A Pakistani mother’s two-year search for her missing sons came to an end as she was reunited with her twins in New Jersey and will now be flying home to London.
According to a report published in The Courier Post, US District Judge ordered federal marshals to provide security to the mother and her 8-year-old sons when they depart from Philadelphia International Airport on Thursday.
It all started in 2007 when the mother, Uzma Shafqat, refused to surrender one of her sons to a sister of the boys’ father. Soon after her refusal, Uzma became the target of an ongoing campaign of physical and mental abuse, the report said. The ordeal continued even after the family moved to London in 2011 where the children’s father worked for the Pakistani government.
The boys’ father, Shafqat Mahmood Malik, allegedly abducted the twins in London and took them to Pakistan when their mother was hospitalised in October 2013 after giving birth to a premature baby girl.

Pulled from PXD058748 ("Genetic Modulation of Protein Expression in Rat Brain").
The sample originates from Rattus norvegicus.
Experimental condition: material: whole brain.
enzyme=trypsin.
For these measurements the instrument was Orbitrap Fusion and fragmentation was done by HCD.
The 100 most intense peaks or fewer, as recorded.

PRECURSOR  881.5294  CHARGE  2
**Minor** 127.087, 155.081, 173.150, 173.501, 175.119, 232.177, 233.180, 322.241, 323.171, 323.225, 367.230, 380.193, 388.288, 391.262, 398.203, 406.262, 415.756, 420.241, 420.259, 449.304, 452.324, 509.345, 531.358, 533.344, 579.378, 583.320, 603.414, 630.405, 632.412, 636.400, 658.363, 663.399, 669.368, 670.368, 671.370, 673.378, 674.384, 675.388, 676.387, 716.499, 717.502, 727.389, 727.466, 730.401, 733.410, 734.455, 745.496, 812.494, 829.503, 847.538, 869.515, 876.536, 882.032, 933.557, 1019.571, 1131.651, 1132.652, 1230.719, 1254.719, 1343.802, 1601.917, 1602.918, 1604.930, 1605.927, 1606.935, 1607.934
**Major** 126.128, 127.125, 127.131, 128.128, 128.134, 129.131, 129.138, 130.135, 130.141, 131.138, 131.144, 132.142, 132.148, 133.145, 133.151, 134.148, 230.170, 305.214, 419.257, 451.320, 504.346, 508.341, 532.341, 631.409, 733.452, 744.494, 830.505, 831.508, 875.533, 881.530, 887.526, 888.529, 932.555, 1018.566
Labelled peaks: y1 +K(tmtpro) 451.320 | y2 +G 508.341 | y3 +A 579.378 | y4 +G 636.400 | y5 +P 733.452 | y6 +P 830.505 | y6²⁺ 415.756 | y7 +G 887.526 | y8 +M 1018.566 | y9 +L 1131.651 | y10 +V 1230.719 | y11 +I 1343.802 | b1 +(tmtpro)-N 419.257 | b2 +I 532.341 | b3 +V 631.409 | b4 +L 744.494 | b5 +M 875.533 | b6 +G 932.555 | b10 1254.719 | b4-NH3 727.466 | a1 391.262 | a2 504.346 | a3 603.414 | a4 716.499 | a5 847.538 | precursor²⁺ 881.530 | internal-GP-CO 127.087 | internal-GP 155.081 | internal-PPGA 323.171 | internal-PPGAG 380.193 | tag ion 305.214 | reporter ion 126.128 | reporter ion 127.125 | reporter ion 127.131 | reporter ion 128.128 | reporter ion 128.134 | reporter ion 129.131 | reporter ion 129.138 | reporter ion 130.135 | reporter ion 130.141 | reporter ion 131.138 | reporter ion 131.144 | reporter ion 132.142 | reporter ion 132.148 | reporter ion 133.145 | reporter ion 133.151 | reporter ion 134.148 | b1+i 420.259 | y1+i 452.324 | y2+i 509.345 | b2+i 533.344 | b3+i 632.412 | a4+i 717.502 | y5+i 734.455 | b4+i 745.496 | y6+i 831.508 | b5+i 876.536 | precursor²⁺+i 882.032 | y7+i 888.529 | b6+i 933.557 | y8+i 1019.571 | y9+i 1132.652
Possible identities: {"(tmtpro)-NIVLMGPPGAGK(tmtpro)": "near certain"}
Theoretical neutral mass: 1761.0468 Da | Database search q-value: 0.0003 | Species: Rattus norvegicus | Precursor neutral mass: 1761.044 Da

They were found in Gloucester Township, New Jersey, last month living with their father and some relatives.
Uzma’s counsel Stephen Cullen said the father was preparing to take the twins to Pakistan where they would be out of the reach of international law in child-abduction cases.
Authorities got a break through last year when a Pakistani tipster notified that the father had taken the boys to Albany, New York.
“We rushed up there, but somehow they found out we were on to them,” Cullen said.
US marshals then traced the boys to Gloucester Township, where federal agents removed them from Blackwood Elementary School.
While not opposing the court’s order, Shafqat maintained that he reserves the right “to assert my defenses to the underlying custodial proceedings in the United Kingdom.”
On the other hand, Cullen said a British court has already awarded custody of the boys to the mother but Shafaqat could seek visitation rights.
“Uzma never gave up hope and continued the fight to be reunited with her sons, sometimes against what seems insurmountable odds,” said Anne Marie Hutchinson, an attorney for a British non-profit that helped reunify the family.
The article originally appeared on Yahoo News.